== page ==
We Must Change Consumers' Perceptions
The modern green industry's biggest challenge is one that it's faced since its very beginnings. Only now, in this uncertain economy and with consumers bombarded with so many spending choices, overcoming that challenge is even more critical.
Dr. Charlie Hall of Texas A&M is referring to perception. The public perceives that the green industry is all about "pretty," that its products and services are a luxury. Consumers don't fully comprehend the "quality of life" benefits associated with the turfgrass, flowers and trees, indeed in their landscapes as a whole. Hall says that the industry must do a better job educating the public to the 1.) researched and documented economic contributions, 2.) health and wellbeing benefits and 3.)ecosystem services of urban landscapes.
Consumers will spend freely on products or services that they perceive enhances their quality of life. "People afford what they want," insists Hall, professor & Ellison chair, Department of Horticulture. As an example, he refers to the U.S. pet market, where spending increased from $38 billion in 2006 to a projected $52 billion this year. The pet market grew even during the height of the recession. Why? Because consumers recognize that pets enhance the quality of their lives.
"Changing that perception is where we need to go in the industry regardless of economic conditions," says Hall.
As for the U.S. economy itself (the subject of the webinar he hosted), Hall opines that our political leaders will compromise on some of the issues - agreeing to raise some taxes and make some spending cuts - by year's end rather than allowing it topple over the so-called fiscal cliff. Nevertheless, it will leave many of the biggest issues to resolved sometime in the future.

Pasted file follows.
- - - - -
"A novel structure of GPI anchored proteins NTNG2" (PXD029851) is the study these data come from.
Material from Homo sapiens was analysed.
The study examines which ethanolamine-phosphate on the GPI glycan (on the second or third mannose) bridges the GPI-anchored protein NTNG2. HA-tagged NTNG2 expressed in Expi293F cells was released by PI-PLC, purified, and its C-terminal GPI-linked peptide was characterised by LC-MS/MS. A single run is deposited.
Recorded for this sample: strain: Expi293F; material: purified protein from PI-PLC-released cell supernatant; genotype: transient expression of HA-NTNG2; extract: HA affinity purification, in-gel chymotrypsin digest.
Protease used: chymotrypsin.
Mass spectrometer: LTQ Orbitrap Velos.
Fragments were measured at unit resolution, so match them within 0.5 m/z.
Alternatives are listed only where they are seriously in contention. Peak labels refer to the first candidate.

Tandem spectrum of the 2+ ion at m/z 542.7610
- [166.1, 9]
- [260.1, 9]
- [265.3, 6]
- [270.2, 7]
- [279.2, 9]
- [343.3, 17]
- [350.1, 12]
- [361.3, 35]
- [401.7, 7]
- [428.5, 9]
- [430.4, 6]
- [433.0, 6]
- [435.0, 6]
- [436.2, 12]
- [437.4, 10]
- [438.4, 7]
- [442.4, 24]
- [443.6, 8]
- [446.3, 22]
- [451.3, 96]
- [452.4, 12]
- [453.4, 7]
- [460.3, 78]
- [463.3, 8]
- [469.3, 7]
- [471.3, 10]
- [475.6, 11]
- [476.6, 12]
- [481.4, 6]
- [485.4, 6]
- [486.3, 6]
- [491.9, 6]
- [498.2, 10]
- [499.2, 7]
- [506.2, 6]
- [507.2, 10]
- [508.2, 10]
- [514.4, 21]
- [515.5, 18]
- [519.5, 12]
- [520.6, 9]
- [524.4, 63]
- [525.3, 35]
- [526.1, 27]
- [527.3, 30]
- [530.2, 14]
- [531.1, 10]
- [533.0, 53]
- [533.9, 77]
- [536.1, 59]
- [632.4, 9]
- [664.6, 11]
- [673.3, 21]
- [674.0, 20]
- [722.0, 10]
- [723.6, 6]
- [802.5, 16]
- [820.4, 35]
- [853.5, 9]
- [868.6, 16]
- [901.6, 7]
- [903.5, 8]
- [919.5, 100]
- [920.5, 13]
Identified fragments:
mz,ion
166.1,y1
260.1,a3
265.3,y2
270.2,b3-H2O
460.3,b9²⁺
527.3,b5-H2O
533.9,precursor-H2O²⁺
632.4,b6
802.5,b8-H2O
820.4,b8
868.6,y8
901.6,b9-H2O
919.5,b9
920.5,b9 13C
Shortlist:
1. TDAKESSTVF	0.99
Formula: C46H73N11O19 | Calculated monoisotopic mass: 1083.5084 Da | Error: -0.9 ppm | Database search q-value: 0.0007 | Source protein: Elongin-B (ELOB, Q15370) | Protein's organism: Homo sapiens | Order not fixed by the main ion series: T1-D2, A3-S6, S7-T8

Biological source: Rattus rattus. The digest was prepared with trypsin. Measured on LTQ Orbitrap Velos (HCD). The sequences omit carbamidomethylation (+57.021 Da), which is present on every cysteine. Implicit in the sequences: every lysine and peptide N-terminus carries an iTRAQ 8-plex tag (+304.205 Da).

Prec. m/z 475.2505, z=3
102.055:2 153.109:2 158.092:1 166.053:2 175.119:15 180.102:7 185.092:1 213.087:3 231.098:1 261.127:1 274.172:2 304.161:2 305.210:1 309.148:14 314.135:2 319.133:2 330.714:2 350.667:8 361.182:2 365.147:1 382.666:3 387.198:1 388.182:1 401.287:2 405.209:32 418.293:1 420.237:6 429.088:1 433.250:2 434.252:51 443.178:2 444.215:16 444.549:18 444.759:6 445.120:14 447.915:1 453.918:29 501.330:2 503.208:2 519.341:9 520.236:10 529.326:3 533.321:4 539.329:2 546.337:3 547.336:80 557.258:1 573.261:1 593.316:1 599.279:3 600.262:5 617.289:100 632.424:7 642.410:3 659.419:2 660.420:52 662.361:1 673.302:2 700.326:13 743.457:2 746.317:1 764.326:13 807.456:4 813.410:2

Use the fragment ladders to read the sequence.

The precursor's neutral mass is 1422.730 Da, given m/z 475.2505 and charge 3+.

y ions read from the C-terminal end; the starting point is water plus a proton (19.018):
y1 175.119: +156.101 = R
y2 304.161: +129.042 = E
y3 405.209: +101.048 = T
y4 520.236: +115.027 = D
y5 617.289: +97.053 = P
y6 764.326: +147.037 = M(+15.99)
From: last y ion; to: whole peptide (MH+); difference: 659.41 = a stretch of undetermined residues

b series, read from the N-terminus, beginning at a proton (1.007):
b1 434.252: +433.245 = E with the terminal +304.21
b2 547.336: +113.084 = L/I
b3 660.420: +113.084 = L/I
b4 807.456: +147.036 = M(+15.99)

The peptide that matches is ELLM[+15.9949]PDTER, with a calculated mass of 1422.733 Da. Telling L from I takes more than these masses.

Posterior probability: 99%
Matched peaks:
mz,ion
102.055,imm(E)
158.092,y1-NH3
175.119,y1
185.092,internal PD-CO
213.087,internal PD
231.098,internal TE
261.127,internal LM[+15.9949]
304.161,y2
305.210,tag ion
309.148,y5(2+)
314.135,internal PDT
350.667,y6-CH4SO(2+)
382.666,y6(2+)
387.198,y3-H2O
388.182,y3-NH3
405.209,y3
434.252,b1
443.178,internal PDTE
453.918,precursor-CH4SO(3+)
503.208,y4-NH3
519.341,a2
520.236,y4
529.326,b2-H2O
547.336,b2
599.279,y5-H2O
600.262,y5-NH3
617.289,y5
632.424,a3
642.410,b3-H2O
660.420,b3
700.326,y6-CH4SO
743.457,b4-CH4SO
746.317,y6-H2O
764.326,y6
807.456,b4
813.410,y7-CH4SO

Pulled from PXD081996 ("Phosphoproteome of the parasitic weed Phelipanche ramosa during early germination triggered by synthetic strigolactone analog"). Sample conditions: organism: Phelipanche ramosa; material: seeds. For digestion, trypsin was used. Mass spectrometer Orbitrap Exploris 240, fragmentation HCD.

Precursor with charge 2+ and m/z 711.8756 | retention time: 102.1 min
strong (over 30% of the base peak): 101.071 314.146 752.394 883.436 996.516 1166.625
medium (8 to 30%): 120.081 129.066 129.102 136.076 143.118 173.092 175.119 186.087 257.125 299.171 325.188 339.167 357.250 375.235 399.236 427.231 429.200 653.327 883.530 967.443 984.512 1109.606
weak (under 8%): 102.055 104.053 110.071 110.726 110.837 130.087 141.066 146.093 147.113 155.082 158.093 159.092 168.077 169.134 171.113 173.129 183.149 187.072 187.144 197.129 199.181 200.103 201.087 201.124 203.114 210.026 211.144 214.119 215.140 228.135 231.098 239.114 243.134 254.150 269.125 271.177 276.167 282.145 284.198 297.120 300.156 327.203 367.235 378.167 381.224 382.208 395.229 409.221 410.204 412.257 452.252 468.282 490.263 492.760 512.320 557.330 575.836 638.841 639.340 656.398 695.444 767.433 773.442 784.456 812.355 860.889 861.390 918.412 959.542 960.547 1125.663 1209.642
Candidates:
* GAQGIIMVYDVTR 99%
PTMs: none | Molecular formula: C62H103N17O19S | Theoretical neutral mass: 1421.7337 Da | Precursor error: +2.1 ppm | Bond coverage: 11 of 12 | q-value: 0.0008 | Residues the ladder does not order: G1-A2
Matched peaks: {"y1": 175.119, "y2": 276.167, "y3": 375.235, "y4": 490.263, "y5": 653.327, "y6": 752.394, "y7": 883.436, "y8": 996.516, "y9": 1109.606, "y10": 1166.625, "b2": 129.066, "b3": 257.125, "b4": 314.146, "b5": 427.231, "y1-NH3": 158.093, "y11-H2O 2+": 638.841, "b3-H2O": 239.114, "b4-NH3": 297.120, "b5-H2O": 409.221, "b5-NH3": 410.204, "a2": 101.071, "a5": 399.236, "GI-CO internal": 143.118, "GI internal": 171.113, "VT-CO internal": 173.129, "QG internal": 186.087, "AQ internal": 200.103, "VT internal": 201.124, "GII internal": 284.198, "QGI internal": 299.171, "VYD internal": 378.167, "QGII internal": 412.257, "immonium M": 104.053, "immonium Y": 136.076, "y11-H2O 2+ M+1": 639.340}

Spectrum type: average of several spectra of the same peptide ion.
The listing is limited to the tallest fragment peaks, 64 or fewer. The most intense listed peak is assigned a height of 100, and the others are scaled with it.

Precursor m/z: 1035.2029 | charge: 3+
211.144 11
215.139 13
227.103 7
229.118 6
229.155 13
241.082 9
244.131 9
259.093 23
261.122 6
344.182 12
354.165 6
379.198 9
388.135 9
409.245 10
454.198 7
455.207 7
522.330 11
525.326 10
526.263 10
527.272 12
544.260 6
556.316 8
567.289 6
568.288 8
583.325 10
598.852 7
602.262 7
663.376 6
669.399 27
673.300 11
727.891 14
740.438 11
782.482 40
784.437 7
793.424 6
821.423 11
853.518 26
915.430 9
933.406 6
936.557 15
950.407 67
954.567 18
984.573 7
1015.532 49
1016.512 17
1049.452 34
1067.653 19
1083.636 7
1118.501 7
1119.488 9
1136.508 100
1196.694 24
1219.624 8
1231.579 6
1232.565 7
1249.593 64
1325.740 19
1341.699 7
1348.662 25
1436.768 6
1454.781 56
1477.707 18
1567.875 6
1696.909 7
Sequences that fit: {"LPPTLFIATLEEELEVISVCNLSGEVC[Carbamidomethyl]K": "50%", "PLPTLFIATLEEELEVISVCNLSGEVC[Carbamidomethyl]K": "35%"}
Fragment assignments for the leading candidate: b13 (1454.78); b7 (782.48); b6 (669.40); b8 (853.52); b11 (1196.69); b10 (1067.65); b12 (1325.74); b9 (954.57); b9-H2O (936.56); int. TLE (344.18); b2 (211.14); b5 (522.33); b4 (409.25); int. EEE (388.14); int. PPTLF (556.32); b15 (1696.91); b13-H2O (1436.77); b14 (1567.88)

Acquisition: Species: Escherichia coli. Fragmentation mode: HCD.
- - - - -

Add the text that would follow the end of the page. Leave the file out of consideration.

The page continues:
"We can only control economic conditions to a certain extent," says Hall. "But we can influence the mind of the consumer in how we're viewed in terms of our value and our relevancy."
To that end, while Lester admits he was nervous to try it, Architerra hosted a series of seasonal open houses, including an invitation-only snow management fete for facility managers. Unlike the public events that featured landscape plants, beautiful arrangements and snacks and treats for visitors, the Lesters and staff doled out hearty food (bison meat) and strong drink for the property managers. The positive response, including new business, generated by the events delighted (and to a certain extent surprised) the Lesters. And even something as simple and obvious as putting a small but very visible "Open" sign atop the signage and their company's entrance started attracting a surprising number of walk-in prospects.
"We had people in the neighborhood that didn't realize that they could come in here," says Lester amusedly. "They said they would drive by and wonder what was here."
Casting a bigger net
"By contrast, not many (if any) homeowners saunter into the Ruppert Company headquarters in rural Maryland seeking information about lawn care or maintenance services. This $70 million landscape operation, with branch locations from Philadelphia to Atlanta (again, unlike family-run Architerra, which has shrunk its service area) is spreading its reach "farther and wider," says Davitt. However, he, too, is forecasting continued growth for his company.
"Things look good for next season. Our backlog is ahead of where it's been the past three years," he says, adding and commenting, almost as an aside, that he doesn't think Ruppert is "over-reaching" by budgeting a 15 percent increase in maintenance for 2013. And this in spite of an uneven economic outlook that has half of its clients well into recovery and the other half still finding their way, he says.
"The surprise" caused by the housing collapse and resulting recession, although well-remembered, is long past, says Davitt. He continues: "Those companies that are still around have learned to play the game by the new circumstances."
Those rules involve paying constant attention to costs and also realizing how much it costs to deliver products and services and pricing them accordingly, he says, advice that just about every contractor or consultant that Turf contacted about 2013's prospects echoed.